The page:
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More on Placebos ….

I wrote recently on the way we craft rituals to invest objects with meanings that can provide us with psychological support.  It’s no more weird to collect crystals to improve your mood than it is build cathedrals out of beautiful stone and colored glass.

Now I want to reemphasize that this support often really is due to suggestion, or to aesthetic resonance– not to the interaction of the object’s molecular structure with some sort of aura or higher self.

First, some links to authors who make the point with reference to crystals:  You can use their references to find the original research.

And why– if pretty rocks do in fact help some people feel good– does this kind of research matter?

I like to pay the witches and folk healers of former times the compliment of believing that they were (many of them) actually serious about their craft, trying to find out actual remedies based on accumulated wisdom and experience– they did notice certain healing or analgesic properties of particular plants, for instance.  Many of their practices and researches were blind alleys, just as the male pseudoscience of alchemy proved to be; but these efforts, even when initially based on wrong premises or information, did eventually lead us to the biological, chemical, and physical knowledge we now have.

To the extent that patriarchal culture made a point of forbidding women formal education, and of suppressing folk practices as “devilry,” it prevented people from developing folk remedies into formal sciences.  A result is that women’s folk practices became relegated to the realm of superstition, and opposed to science, which was in the hands of men.  The phrase “old wives’ tale” makes this vividly clear.  The power dynamics involved conveyed to everyone that no knowledge is valid which hasn’t won the approval of educated men– when the real point should have been that any knowledge is underdeveloped unless it is tested and refined in an ongoing way.

If you doubt that much harm has been done, much knowledge lost, by the imperialistic defeat of other cultures’ accumulated folk wisdom, have a look at Anne Cameron’s classic, The Daughters of Copper Woman.  She describes a powerful blend of spiritual impulse and technological know-how in the folk practices of the Native Americans on Vancouver Island, and conveys powerfully the loss of generations of ingenuity that follows, as European colonizers bring with them their assumption that they know best how life should be lived.

It’s more than understandable to me that many women, in reclaiming their own insights, should feel wary of the scientific establishment.  Germaine Greer pointed out decades ago that women distrust men’s appeals to “reason,” because they know that these conceal a foundation of “realpolitik.”  The men of reason have, in the past, concluded that women are inferior, less intelligent, penis envying beings, given to levels of hormonal hysteria that preclude their participation in the public realm.  The men of reason suppressed midwifery, kept women’s health in their own hands, and largely restricted themselves to telling women what to do, not helping them learn how their own bodies worked.  The shock over productions of “The Vagina Monologues” reveals the extent to which the world feels threatened even by women’s being able to name and talk about their own bodies.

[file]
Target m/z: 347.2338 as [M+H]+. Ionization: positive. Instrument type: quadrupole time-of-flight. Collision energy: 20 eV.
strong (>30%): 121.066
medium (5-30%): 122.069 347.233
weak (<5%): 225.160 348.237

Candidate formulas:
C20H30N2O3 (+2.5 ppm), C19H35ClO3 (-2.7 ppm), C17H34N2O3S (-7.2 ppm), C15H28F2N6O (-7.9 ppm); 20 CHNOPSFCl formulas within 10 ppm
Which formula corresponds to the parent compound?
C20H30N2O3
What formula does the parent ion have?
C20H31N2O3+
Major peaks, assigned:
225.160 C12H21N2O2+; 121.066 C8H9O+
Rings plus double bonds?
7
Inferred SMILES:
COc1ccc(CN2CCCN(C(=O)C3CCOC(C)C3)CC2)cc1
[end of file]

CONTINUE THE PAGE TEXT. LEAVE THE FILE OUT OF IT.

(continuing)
But the enemy we fight shouldn’t be critical thinking.  In fact, critical thinking is on our side in the long run, if we accept the task of using it for ourselves.  The enemy is the contempt for women’s experience that leads us to ignore or suppress what we know, rather than trying to understand and build on it.

It’s really okay if the proximity of a certain stone helps you feel more peaceful.  That this is the effect of “suggestion” doesn’t make it bad, or useless, or unworthy of study.  Hypnotic suggestion can relieve stress and pain, and there is a science to understanding how that works.  Colors, sounds, scents, all affect us emotionally, and this is a reality we can develop and use to our benefit.  Looking at waves on the beach is soothing to me, and if the practice saves me the need for an anti-anxiety medicine, so much the better.  If not, it’s good that tested medicines are there, too.

What’s not okay is to invoke science by talking about the electric properties of minerals, and then shift gears into the nonverifiable (and sometimes nonsensical) language of “spiritual energy”  in order to bolster shaky claims about a product you’re selling.   Never mind what male scientists will think of us; what will we think of ourselves if we base whole belief systems on sloppy thinking?  As a friend of mine asked, why pull the wool over our own eyes?

Patriarchy has tended to set intuition and feeling against reason.  It’s up to the modern witches and scientists to heal the split– as, for instance, when we respect what we feel when we hold a stone, then use the tools of reason to understand what is happening.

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